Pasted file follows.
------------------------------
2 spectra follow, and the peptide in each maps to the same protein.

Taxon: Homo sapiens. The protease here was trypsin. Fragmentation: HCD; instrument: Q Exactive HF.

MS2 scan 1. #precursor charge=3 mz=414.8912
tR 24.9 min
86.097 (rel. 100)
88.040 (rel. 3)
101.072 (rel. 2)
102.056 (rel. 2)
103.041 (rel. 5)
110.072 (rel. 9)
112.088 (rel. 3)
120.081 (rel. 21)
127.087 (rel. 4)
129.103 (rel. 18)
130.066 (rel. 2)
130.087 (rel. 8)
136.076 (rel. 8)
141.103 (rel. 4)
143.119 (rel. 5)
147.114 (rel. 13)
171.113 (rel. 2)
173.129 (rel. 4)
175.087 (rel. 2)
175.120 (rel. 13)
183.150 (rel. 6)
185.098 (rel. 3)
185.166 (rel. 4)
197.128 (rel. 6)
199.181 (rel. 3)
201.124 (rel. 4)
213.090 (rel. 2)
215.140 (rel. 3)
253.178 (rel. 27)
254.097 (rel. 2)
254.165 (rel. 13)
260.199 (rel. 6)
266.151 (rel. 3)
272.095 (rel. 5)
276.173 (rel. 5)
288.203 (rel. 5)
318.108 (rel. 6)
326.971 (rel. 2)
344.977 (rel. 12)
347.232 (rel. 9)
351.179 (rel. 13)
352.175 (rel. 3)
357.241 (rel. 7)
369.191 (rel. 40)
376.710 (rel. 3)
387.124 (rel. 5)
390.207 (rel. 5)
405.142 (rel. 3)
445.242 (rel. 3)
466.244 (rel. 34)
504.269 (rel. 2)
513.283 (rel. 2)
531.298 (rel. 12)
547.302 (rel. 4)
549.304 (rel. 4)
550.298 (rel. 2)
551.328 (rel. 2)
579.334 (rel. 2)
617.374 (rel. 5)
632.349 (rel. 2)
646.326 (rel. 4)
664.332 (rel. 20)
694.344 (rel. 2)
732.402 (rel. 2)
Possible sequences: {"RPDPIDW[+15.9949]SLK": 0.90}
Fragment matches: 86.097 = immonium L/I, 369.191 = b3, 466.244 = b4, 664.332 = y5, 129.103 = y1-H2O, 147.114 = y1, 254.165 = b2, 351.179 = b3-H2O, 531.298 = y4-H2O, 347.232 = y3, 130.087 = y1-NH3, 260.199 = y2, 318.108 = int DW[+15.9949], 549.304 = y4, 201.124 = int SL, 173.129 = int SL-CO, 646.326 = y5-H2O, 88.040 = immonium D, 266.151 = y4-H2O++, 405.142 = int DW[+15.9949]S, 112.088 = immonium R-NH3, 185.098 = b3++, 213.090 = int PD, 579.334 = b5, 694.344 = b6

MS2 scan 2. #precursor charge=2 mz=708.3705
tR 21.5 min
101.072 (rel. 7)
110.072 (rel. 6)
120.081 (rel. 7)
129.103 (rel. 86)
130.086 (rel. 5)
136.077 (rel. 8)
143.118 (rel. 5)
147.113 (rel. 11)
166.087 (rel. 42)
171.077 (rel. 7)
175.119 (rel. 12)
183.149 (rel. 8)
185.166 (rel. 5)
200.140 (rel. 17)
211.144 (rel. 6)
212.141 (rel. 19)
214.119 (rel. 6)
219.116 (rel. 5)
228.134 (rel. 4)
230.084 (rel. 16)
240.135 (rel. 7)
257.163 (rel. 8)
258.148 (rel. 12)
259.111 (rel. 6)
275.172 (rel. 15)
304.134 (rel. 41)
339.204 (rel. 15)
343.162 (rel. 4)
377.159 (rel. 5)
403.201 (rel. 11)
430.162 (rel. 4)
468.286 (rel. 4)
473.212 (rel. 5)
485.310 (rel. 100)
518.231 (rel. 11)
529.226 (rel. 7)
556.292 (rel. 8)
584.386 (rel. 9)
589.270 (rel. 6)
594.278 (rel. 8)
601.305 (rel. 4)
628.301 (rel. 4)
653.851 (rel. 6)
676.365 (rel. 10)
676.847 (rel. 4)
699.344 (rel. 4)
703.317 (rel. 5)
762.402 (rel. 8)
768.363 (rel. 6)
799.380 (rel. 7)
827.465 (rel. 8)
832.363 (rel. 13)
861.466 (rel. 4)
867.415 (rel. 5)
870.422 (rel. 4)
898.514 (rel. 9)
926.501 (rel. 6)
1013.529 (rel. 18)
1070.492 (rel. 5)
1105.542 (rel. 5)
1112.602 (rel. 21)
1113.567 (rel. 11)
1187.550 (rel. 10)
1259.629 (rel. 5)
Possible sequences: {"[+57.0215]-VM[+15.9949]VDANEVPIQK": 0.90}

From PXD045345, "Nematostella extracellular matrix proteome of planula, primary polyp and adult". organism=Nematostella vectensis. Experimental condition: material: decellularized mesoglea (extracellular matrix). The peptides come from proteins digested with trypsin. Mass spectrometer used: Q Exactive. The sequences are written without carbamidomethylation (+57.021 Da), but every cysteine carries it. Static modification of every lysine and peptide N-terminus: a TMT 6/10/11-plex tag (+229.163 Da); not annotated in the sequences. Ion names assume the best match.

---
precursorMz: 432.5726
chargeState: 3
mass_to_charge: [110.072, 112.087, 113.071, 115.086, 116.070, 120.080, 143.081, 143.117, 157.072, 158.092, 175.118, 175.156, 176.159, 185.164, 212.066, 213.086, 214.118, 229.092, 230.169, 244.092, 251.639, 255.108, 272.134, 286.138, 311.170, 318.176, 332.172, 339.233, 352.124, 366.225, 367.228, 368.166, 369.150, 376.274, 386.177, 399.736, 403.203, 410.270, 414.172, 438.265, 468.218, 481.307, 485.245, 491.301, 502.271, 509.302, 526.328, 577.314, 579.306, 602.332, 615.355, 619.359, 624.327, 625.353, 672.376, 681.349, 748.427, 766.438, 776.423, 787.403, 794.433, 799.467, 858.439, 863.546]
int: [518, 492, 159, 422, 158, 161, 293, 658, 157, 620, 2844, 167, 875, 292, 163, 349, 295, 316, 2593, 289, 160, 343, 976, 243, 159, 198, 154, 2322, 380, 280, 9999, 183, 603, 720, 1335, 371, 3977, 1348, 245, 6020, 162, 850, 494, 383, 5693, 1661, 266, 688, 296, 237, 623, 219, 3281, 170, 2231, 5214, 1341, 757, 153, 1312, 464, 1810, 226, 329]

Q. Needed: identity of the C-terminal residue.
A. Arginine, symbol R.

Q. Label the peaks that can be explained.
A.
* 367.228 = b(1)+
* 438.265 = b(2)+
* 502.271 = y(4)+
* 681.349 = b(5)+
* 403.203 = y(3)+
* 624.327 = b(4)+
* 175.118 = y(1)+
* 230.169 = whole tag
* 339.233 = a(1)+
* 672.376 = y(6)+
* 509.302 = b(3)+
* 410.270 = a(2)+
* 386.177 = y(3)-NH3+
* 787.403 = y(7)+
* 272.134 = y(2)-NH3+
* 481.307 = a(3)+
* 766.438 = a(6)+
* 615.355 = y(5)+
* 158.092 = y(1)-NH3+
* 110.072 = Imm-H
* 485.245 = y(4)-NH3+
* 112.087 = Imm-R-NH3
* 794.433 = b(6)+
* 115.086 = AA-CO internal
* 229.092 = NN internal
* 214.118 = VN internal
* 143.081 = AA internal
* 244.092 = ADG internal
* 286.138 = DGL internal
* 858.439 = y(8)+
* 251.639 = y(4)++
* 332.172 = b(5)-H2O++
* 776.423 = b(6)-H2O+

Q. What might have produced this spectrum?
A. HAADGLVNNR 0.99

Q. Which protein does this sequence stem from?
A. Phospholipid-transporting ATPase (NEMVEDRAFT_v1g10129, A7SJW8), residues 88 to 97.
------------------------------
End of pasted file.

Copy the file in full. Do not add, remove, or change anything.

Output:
2 spectra follow, and the peptide in each maps to the same protein.

Taxon: Homo sapiens. The protease here was trypsin. Fragmentation: HCD; instrument: Q Exactive HF.

MS2 scan 1. #precursor charge=3 mz=414.8912
tR 24.9 min
86.097 (rel. 100)
88.040 (rel. 3)
101.072 (rel. 2)
102.056 (rel. 2)
103.041 (rel. 5)
110.072 (rel. 9)
112.088 (rel. 3)
120.081 (rel. 21)
127.087 (rel. 4)
129.103 (rel. 18)
130.066 (rel. 2)
130.087 (rel. 8)
136.076 (rel. 8)
141.103 (rel. 4)
143.119 (rel. 5)
147.114 (rel. 13)
171.113 (rel. 2)
173.129 (rel. 4)
175.087 (rel. 2)
175.120 (rel. 13)
183.150 (rel. 6)
185.098 (rel. 3)
185.166 (rel. 4)
197.128 (rel. 6)
199.181 (rel. 3)
201.124 (rel. 4)
213.090 (rel. 2)
215.140 (rel. 3)
253.178 (rel. 27)
254.097 (rel. 2)
254.165 (rel. 13)
260.199 (rel. 6)
266.151 (rel. 3)
272.095 (rel. 5)
276.173 (rel. 5)
288.203 (rel. 5)
318.108 (rel. 6)
326.971 (rel. 2)
344.977 (rel. 12)
347.232 (rel. 9)
351.179 (rel. 13)
352.175 (rel. 3)
357.241 (rel. 7)
369.191 (rel. 40)
376.710 (rel. 3)
387.124 (rel. 5)
390.207 (rel. 5)
405.142 (rel. 3)
445.242 (rel. 3)
466.244 (rel. 34)
504.269 (rel. 2)
513.283 (rel. 2)
531.298 (rel. 12)
547.302 (rel. 4)
549.304 (rel. 4)
550.298 (rel. 2)
551.328 (rel. 2)
579.334 (rel. 2)
617.374 (rel. 5)
632.349 (rel. 2)
646.326 (rel. 4)
664.332 (rel. 20)
694.344 (rel. 2)
732.402 (rel. 2)
Possible sequences: {"RPDPIDW[+15.9949]SLK": 0.90}
Fragment matches: 86.097 = immonium L/I, 369.191 = b3, 466.244 = b4, 664.332 = y5, 129.103 = y1-H2O, 147.114 = y1, 254.165 = b2, 351.179 = b3-H2O, 531.298 = y4-H2O, 347.232 = y3, 130.087 = y1-NH3, 260.199 = y2, 318.108 = int DW[+15.9949], 549.304 = y4, 201.124 = int SL, 173.129 = int SL-CO, 646.326 = y5-H2O, 88.040 = immonium D, 266.151 = y4-H2O++, 405.142 = int DW[+15.9949]S, 112.088 = immonium R-NH3, 185.098 = b3++, 213.090 = int PD, 579.334 = b5, 694.344 = b6

MS2 scan 2. #precursor charge=2 mz=708.3705
tR 21.5 min
101.072 (rel. 7)
110.072 (rel. 6)
120.081 (rel. 7)
129.103 (rel. 86)
130.086 (rel. 5)
136.077 (rel. 8)
143.118 (rel. 5)
147.113 (rel. 11)
166.087 (rel. 42)
171.077 (rel. 7)
175.119 (rel. 12)
183.149 (rel. 8)
185.166 (rel. 5)
200.140 (rel. 17)
211.144 (rel. 6)
212.141 (rel. 19)
214.119 (rel. 6)
219.116 (rel. 5)
228.134 (rel. 4)
230.084 (rel. 16)
240.135 (rel. 7)
257.163 (rel. 8)
258.148 (rel. 12)
259.111 (rel. 6)
275.172 (rel. 15)
304.134 (rel. 41)
339.204 (rel. 15)
343.162 (rel. 4)
377.159 (rel. 5)
403.201 (rel. 11)
430.162 (rel. 4)
468.286 (rel. 4)
473.212 (rel. 5)
485.310 (rel. 100)
518.231 (rel. 11)
529.226 (rel. 7)
556.292 (rel. 8)
584.386 (rel. 9)
589.270 (rel. 6)
594.278 (rel. 8)
601.305 (rel. 4)
628.301 (rel. 4)
653.851 (rel. 6)
676.365 (rel. 10)
676.847 (rel. 4)
699.344 (rel. 4)
703.317 (rel. 5)
762.402 (rel. 8)
768.363 (rel. 6)
799.380 (rel. 7)
827.465 (rel. 8)
832.363 (rel. 13)
861.466 (rel. 4)
867.415 (rel. 5)
870.422 (rel. 4)
898.514 (rel. 9)
926.501 (rel. 6)
1013.529 (rel. 18)
1070.492 (rel. 5)
1105.542 (rel. 5)
1112.602 (rel. 21)
1113.567 (rel. 11)
1187.550 (rel. 10)
1259.629 (rel. 5)
Possible sequences: {"[+57.0215]-VM[+15.9949]VDANEVPIQK": 0.90}

From PXD045345, "Nematostella extracellular matrix proteome of planula, primary polyp and adult". organism=Nematostella vectensis. Experimental condition: material: decellularized mesoglea (extracellular matrix). The peptides come from proteins digested with trypsin. Mass spectrometer used: Q Exactive. The sequences are written without carbamidomethylation (+57.021 Da), but every cysteine carries it. Static modification of every lysine and peptide N-terminus: a TMT 6/10/11-plex tag (+229.163 Da); not annotated in the sequences. Ion names assume the best match.

---
precursorMz: 432.5726
chargeState: 3
mass_to_charge: [110.072, 112.087, 113.071, 115.086, 116.070, 120.080, 143.081, 143.117, 157.072, 158.092, 175.118, 175.156, 176.159, 185.164, 212.066, 213.086, 214.118, 229.092, 230.169, 244.092, 251.639, 255.108, 272.134, 286.138, 311.170, 318.176, 332.172, 339.233, 352.124, 366.225, 367.228, 368.166, 369.150, 376.274, 386.177, 399.736, 403.203, 410.270, 414.172, 438.265, 468.218, 481.307, 485.245, 491.301, 502.271, 509.302, 526.328, 577.314, 579.306, 602.332, 615.355, 619.359, 624.327, 625.353, 672.376, 681.349, 748.427, 766.438, 776.423, 787.403, 794.433, 799.467, 858.439, 863.546]
int: [518, 492, 159, 422, 158, 161, 293, 658, 157, 620, 2844, 167, 875, 292, 163, 349, 295, 316, 2593, 289, 160, 343, 976, 243, 159, 198, 154, 2322, 380, 280, 9999, 183, 603, 720, 1335, 371, 3977, 1348, 245, 6020, 162, 850, 494, 383, 5693, 1661, 266, 688, 296, 237, 623, 219, 3281, 170, 2231, 5214, 1341, 757, 153, 1312, 464, 1810, 226, 329]

Q. Needed: identity of the C-terminal residue.
A. Arginine, symbol R.

Q. Label the peaks that can be explained.
A.
* 367.228 = b(1)+
* 438.265 = b(2)+
* 502.271 = y(4)+
* 681.349 = b(5)+
* 403.203 = y(3)+
* 624.327 = b(4)+
* 175.118 = y(1)+
* 230.169 = whole tag
* 339.233 = a(1)+
* 672.376 = y(6)+
* 509.302 = b(3)+
* 410.270 = a(2)+
* 386.177 = y(3)-NH3+
* 787.403 = y(7)+
* 272.134 = y(2)-NH3+
* 481.307 = a(3)+
* 766.438 = a(6)+
* 615.355 = y(5)+
* 158.092 = y(1)-NH3+
* 110.072 = Imm-H
* 485.245 = y(4)-NH3+
* 112.087 = Imm-R-NH3
* 794.433 = b(6)+
* 115.086 = AA-CO internal
* 229.092 = NN internal
* 214.118 = VN internal
* 143.081 = AA internal
* 244.092 = ADG internal
* 286.138 = DGL internal
* 858.439 = y(8)+
* 251.639 = y(4)++
* 332.172 = b(5)-H2O++
* 776.423 = b(6)-H2O+

Q. What might have produced this spectrum?
A. HAADGLVNNR 0.99

Q. Which protein does this sequence stem from?
A. Phospholipid-transporting ATPase (NEMVEDRAFT_v1g10129, A7SJW8), residues 88 to 97.